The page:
This past Christmas time at the mall, I witnessed a woman set her sweater-clad dog on Santa's lap, excitedly talking to the animal as one would a small child. "Can you believe you're meeting Santa Claus?" she asked the terrier. A line of at least 50 people deep trailed behind her. Each person had with them a dog. At the same mall, I spied a sweatshirt for sale bearing the embroidered statement, "Dogs are people too," which is alarmingly similar to PETA's credo, "A rat is a pig is a dog is a boy; they're all mammals."
A disturbing trend is spreading through American culture like weeds in a neglected lot; the trend of elevating pets to the level of children, other family members, and even to the status of God. Caring for pets has become big business. Big as in $36 billion a year big. Dog day care, designer dog clothing, human-grade pet food, catered birthday parties for dogs, all have sprung up as a result of owners failing to see the differences between pets and people. The vast majority of today's pet owners, 83%, consider themselves the "mother" or "father" of their pet, and routinely say the creature is a "four-legged child." They pamper it accordingly.
Equating animals with our young people cannot be good for society. It devalues children. It devalues all of humanity, period. When the concept of the family erodes to the point where animals are included, you can be certain cultural decay is in full slide. People have inherent dignity. People are special simply by being people. Membership has it privileges, because Homo sapiens have important mental abilities which all animal species lack. This really irks Ivory Tower types like Peter Singer, an irreligious atheist, who thinks a chimpanzee is more worthy of life than a disabled human baby. Fortunately most people reject Singer's bizarre philosophies except, it seems, when it comes to their pets for which they have a ridiculously lofty regard.
I once had a pet-related exchange with an e-mail friend who declared. "You can always replace a dead child, but you can never replace a pet." I've seen bumper stickers announce, "The more people I know, the more I like my dog", and "If I wanted to hear the pitter-patter of little feet. I'd put shoes on my dog" (Dog shoes really exist!). Apparently the step of deeming pets on par with people is not far from liking pets better than people. Certainly this does not apply to all pet owners, but the misanthropic "pets are better than people" tendency should not exist at all.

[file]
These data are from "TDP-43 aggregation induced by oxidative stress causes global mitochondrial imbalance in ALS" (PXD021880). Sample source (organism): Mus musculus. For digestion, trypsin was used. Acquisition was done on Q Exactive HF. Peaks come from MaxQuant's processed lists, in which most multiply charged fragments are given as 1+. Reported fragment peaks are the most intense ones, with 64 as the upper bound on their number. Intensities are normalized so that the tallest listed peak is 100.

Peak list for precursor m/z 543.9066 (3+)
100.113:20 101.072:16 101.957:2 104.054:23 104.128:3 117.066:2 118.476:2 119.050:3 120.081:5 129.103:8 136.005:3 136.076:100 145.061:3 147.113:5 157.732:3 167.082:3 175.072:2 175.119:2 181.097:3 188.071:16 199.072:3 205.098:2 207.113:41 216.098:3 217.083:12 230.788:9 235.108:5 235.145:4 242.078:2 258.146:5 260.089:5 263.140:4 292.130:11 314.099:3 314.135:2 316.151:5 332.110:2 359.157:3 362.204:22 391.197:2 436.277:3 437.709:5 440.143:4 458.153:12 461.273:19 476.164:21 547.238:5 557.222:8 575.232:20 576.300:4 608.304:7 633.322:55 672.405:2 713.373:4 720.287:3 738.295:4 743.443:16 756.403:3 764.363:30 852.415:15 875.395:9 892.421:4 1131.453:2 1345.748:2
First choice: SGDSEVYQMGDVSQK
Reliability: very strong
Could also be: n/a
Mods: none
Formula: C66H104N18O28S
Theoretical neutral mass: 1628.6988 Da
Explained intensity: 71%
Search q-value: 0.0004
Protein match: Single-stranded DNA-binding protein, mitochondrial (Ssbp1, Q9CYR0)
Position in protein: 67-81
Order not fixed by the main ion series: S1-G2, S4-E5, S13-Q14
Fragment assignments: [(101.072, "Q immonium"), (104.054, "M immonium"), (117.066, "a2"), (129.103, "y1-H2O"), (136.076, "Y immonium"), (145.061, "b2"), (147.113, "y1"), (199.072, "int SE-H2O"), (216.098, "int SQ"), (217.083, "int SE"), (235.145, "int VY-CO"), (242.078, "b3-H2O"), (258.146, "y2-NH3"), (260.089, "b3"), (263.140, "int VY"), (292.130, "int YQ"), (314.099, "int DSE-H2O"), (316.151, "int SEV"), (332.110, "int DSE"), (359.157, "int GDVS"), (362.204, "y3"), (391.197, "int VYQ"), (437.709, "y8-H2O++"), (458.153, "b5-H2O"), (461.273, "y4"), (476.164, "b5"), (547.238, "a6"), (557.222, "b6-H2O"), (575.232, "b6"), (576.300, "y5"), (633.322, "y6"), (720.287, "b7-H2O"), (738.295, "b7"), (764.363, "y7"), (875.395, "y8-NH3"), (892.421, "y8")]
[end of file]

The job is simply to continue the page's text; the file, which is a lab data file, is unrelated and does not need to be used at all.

God too has been diminished by the elevation of pets. Canines in particular are now thought of in a role once reserved for Jesus. Dogs, we are told by the media and doting owners, give unconditional love and are always there for us with judgment-free acceptance. These are Christ-like qualities being attributed to instinct-driven domesticated animals. What is seen as "love" and "loyalty" is just pack behavior and instinctive submission to the food-providing alpha-wolf, which the owner becomes. When an editor of a popular dog pampering magazine was asked how he could mock God with the publication's motto, "Dog is my co-pilot," he replied he did not believe in God, and that there was more to life than Christianity.
It gets worse. An Episcopalian church in Stanford, Connecticut, apparently desperate for parishioners, has begun encouraging people to bring their pets to services. What a sad sign of the times that God's word alone isn't enough to fill the pews. What would Jesus think about pets being considered human in His Father's House? Can you imagine Christ referring to a dog or cat as his "four-legged child" or "fur kid"? Interestingly, dogs are given a lowly portrayal in the Bible, and cats aren't mentioned at all. When standards become lax, we really do "go to the dogs." Dogs are turning up at weddings, funerals, grocery stores, and other places where they were never allowed before. If frog populations are said to be the barometer of the health of the ecosystem, then the status of dogs are a culture's barometer. Let the quip, "he who lays down with dogs gets up with fleas," become cautionary advice.
Scientists are also guilty of comparing certain animals to children, mainly two- and three-year olds. A casual glance at a developmental list of mental abilities for the average toddler makes the animal comparison blatantly insulting. Kids that age can talk, laugh, smile, give a description of a suspect to police, play simple board games, paint, and even compose poetry. Dogs, cats, monkeys, aardvarks, skunks, you name it, are as far apart from any child/person as a lump of coal is from a diamond. Both are made of carbon, but one is "precious in his sight." This does not mean owners cannot enjoy their pets and other animals, but they should be careful not to fall into the trap of anthropomorphizing.
We have a moral compass, self-awareness, spirituality, and free
will. These make us unique. In an era when no-kill animal
shelters are sprouting up while abortions are performed, it cannot be
emphasized enough that people are more important than pets, and by the
same token, pets should never be compared to children.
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